I don’t think it should be filled. It should be restored to it’s original state and used as it was once used, all of the sub way system. What a great way to transport people though out the city.

  12. Cathy says:

    I was born and raised in Rochester, and worked as an archivist for Monroe County and several surrounding Counties. I know that the Rochester officials could revitalize that whole system and get great utilization out of it and make a working system again (such would cut down on traffic downtown as well). It once worked great. But I believe there is a greater picture to the issue here, it involves the homeless people that are occupying the space within this system, in other words, “eviction notice”. I believe this is why the politicians want the tunnel filled. Here is a wonderful idea, how about taking what is needed from the $10 million and putting in housing downtown for the evictees/or taking one of the many buildings not in use and transforming it into housing apartments for them. Just a passing thought from someone who knows the story from behind the scenes. And someone should research and find out just how many trolleys are still down in the system and how many of them are still, in working order. Maybe there could be a Preservation/Conservation project started on the preserving of a “Little Rochester History”. Thanks.

  13. admin says:

    Cathy, there are no cars left in the tunnel. When subway service ceased in 1956 all the passenger cars were scrapped except for one. Car 60 is currently in the possession of the Rochester Chapter NRHS, at the Rochester & Genesee Valley Railroad Museum in Rush, NY. They are trying to raise money to restore it. Feel free to contact them about donating to this cause.

    Your point about the homeless may be valid. Although with only 1/3 of the tunnel being filled, I doubt they’ll be permanently evicted.

  14. In doing research on Rochester’s canals, both the Erie and Genesee Valley Canals, I have come across a document on Google Books entitled “A City Plan for Rochester: A Report Prepared for the Rochester Civic Improvement Committee”, prepared in 1911. Page 19 of the document entitled “The Old Canal Bed” deals with the canal and what to do with it. It is interesting reading. This plan suggests a subway. What a unique idea!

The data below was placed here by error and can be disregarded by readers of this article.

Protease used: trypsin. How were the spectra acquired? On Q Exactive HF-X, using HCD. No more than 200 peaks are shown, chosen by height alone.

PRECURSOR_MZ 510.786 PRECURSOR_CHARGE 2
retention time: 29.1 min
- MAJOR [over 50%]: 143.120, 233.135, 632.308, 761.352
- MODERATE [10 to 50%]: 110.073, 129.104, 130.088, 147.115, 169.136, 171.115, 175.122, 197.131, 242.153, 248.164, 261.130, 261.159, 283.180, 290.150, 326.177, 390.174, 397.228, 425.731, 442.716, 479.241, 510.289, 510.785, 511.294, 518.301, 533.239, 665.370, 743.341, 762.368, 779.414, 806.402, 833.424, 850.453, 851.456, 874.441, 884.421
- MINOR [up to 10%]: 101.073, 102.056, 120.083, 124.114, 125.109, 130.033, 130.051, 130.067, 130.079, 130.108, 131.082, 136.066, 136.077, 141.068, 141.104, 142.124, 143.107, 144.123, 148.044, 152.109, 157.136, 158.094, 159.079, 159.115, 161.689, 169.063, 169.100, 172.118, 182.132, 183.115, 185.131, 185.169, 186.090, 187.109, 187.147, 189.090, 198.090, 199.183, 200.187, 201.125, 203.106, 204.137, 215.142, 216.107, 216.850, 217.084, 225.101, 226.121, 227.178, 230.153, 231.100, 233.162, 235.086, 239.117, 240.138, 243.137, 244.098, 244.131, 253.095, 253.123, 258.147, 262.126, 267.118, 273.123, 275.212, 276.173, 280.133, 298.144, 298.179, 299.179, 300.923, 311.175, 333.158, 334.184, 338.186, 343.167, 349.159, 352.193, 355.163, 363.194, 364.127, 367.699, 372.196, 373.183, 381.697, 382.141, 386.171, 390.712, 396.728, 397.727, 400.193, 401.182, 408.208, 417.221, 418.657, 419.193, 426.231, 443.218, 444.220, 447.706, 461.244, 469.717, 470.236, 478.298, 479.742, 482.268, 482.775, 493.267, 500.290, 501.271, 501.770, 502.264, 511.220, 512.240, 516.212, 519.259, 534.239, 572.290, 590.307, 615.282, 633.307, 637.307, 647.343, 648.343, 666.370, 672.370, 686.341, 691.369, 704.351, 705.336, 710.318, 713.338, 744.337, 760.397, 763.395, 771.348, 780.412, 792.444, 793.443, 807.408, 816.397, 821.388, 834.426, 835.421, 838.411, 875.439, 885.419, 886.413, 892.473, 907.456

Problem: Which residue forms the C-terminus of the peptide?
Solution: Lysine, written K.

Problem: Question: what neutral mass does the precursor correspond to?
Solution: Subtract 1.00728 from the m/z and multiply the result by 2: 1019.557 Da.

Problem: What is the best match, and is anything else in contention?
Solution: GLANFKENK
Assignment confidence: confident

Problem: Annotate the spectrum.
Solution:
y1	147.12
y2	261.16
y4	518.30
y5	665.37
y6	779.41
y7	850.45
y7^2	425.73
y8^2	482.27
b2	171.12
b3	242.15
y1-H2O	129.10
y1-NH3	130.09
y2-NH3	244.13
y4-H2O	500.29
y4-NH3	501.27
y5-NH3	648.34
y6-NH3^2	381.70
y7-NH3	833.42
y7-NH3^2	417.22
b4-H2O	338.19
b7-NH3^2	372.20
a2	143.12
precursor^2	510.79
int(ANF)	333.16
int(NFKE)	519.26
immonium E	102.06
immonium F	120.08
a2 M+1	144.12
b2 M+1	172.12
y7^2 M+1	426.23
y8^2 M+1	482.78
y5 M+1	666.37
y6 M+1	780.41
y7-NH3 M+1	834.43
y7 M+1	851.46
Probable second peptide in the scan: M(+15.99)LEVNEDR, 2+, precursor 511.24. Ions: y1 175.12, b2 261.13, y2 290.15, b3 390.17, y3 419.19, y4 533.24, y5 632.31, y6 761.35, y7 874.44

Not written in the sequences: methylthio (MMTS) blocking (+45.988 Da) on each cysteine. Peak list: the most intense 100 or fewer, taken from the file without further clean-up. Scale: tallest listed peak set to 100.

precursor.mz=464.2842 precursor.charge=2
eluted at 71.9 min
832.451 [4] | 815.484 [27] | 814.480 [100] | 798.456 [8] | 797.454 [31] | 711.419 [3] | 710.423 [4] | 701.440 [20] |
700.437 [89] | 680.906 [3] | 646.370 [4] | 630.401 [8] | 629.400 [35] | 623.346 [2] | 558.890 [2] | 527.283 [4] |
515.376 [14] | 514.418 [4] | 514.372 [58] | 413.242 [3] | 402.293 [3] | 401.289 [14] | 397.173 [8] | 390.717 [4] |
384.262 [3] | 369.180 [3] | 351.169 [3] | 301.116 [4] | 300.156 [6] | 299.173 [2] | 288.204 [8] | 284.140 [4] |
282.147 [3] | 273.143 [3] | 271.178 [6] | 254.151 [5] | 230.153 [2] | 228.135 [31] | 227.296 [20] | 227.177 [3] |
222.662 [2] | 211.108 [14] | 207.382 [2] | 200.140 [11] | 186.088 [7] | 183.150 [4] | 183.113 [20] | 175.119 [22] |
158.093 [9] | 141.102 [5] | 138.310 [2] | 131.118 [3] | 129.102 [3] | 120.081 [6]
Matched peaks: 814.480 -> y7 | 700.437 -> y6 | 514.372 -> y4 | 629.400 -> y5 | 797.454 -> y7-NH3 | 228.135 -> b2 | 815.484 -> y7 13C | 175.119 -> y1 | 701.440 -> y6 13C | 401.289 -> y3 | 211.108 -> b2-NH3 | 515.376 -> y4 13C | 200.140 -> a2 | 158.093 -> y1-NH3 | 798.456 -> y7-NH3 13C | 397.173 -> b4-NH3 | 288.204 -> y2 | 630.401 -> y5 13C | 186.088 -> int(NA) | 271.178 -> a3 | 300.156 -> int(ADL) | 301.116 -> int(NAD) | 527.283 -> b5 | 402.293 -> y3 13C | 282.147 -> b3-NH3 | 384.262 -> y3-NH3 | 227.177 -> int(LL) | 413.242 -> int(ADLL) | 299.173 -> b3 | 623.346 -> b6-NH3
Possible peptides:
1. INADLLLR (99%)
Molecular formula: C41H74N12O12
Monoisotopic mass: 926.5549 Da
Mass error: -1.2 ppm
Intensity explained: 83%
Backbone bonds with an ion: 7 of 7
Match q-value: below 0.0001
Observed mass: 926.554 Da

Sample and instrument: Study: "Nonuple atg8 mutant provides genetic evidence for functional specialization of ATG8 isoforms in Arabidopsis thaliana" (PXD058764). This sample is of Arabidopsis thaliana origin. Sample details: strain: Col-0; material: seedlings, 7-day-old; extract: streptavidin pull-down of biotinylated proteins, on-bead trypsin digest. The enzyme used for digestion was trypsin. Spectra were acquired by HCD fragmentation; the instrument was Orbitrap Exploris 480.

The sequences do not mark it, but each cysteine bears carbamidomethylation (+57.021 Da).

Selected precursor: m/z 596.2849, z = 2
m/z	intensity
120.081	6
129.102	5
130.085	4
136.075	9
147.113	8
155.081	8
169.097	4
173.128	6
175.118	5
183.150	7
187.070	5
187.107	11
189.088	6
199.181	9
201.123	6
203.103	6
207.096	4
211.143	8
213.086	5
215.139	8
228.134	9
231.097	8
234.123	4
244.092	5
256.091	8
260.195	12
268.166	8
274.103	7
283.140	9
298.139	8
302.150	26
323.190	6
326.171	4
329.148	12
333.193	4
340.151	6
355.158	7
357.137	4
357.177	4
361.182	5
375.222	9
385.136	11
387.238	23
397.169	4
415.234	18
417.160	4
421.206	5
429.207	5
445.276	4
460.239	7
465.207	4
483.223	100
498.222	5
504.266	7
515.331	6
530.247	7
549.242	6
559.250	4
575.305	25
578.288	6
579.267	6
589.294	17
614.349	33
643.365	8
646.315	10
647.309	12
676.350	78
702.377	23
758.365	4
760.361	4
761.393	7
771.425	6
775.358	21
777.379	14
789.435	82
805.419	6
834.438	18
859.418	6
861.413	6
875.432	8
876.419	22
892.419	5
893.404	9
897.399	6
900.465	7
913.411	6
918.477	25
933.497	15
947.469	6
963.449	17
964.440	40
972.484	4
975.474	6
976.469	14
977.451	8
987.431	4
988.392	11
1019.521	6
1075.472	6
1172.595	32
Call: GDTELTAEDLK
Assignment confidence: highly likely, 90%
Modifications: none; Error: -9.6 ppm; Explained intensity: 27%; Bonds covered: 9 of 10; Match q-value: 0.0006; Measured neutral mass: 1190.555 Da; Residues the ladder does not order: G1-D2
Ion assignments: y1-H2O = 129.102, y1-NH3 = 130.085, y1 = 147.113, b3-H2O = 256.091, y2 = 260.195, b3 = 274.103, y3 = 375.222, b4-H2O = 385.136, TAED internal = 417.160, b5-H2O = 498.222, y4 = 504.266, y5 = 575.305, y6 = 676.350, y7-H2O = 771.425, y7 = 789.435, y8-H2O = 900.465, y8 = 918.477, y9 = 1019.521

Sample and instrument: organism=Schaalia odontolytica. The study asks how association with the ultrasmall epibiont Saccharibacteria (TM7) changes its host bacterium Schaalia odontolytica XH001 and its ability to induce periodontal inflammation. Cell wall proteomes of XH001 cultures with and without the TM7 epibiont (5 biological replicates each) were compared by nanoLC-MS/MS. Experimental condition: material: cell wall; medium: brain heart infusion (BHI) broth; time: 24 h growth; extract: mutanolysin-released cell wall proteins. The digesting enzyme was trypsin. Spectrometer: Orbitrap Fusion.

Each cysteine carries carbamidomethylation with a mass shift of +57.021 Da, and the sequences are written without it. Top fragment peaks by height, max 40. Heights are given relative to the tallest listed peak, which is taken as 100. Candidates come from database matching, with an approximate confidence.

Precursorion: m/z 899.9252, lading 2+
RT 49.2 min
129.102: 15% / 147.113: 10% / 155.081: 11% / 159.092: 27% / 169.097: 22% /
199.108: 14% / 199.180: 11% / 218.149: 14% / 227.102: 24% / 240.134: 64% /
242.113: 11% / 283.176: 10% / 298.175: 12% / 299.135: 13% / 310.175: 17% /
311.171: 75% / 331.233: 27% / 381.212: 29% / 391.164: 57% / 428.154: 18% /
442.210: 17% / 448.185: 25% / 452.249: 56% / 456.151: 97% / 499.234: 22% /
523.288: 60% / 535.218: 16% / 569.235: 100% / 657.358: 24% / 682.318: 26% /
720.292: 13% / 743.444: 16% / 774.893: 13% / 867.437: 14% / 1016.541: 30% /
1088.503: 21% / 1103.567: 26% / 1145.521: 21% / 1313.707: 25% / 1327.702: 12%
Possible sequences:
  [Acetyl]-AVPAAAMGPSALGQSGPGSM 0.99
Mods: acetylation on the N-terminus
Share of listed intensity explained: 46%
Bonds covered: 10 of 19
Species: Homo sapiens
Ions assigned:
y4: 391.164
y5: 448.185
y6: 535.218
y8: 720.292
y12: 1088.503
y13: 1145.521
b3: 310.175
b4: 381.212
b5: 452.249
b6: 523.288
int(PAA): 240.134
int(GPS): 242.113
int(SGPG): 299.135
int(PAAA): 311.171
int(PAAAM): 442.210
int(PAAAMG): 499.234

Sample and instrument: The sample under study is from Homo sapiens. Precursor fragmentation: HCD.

15. admin says:

    Patrick, thank you for the link to that book! That is FASCINATING. I have in my collection 2 color postcards of the concept drawings shown on page 18.

  16. Zac says:

    I have recently been down in the Rochester Subway and it is incredible. Although all the cars are gone and only a few tracks remain, it is impressive to see the overall size and architecture of the place. Also, the graffiti art is amazing. While most people think of graffiti as destruction of public property, this is different. Artists can spend days on a piece, letting one color dry then moving to the next. It is compelling to see these “criminals” and their true talents. I can understand why they might want to fill in parts of the subway but to me it is more important to turn it in to something useful; something Rochesterians can appreciate. Like an underground restaurant near the aqueducts, or a “True Rochester Underground” with dedications to the fine graffiti art and history of the subway. This place is just to cool to bury in the ground

  17. admin says:

    Thanks for the comment Zac. Incidentally, we will be doing a story on the writing in the subway tunnel and around town. If anyone has photos of cool Rochester graffiti please send them in. We’ll give you mad props.

  18. Cormac farrell says:

    I have been down there 3 or 4 times in the past couple weeks, trying to take it all in before any filling in happens. I would love for it to be restored, and kept open. Or even a canal.

    What people who have not been down there do not understand is that wooden blocks are holding up broad street(99% sure its broad), and much of the concrete shows signs of extreme stress etc. In order to not fill it in, it would cost a bunch more to restore concrete and supports! (although id support restoring it!)